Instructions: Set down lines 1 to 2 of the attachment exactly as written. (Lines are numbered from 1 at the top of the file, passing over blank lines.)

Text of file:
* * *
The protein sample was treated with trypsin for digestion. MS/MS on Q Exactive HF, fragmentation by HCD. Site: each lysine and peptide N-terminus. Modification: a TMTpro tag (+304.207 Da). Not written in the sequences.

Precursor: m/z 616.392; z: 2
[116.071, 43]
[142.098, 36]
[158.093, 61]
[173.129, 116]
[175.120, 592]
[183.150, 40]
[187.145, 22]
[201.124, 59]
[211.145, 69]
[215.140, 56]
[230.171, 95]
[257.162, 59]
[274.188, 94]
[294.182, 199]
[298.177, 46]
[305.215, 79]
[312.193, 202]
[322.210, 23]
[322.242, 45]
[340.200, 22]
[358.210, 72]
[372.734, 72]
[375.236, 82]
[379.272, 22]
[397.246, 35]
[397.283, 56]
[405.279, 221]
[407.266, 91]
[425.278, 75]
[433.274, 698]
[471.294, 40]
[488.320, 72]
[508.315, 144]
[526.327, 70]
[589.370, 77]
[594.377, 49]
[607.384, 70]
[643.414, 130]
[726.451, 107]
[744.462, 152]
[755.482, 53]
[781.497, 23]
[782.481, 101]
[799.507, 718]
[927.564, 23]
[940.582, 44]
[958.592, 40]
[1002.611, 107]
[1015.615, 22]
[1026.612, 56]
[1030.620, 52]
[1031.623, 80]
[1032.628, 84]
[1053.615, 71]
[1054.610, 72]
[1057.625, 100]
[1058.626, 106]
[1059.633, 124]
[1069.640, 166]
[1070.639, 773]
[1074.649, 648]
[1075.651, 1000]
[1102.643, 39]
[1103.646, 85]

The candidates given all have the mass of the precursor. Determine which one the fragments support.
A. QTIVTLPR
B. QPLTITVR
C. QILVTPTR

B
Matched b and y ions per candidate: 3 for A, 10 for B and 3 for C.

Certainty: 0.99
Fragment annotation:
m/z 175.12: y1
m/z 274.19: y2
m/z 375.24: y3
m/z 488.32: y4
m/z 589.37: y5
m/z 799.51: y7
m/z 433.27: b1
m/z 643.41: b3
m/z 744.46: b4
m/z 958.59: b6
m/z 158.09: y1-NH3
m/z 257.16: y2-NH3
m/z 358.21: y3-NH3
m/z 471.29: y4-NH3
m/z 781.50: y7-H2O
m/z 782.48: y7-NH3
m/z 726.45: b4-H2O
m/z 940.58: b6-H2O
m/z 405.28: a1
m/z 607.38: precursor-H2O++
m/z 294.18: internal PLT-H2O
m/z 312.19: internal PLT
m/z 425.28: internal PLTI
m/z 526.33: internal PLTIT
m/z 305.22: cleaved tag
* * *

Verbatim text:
The protein sample was treated with trypsin for digestion. MS/MS on Q Exactive HF, fragmentation by HCD. Site: each lysine and peptide N-terminus. Modification: a TMTpro tag (+304.207 Da). Not written in the sequences.

Precursor: m/z 616.392; z: 2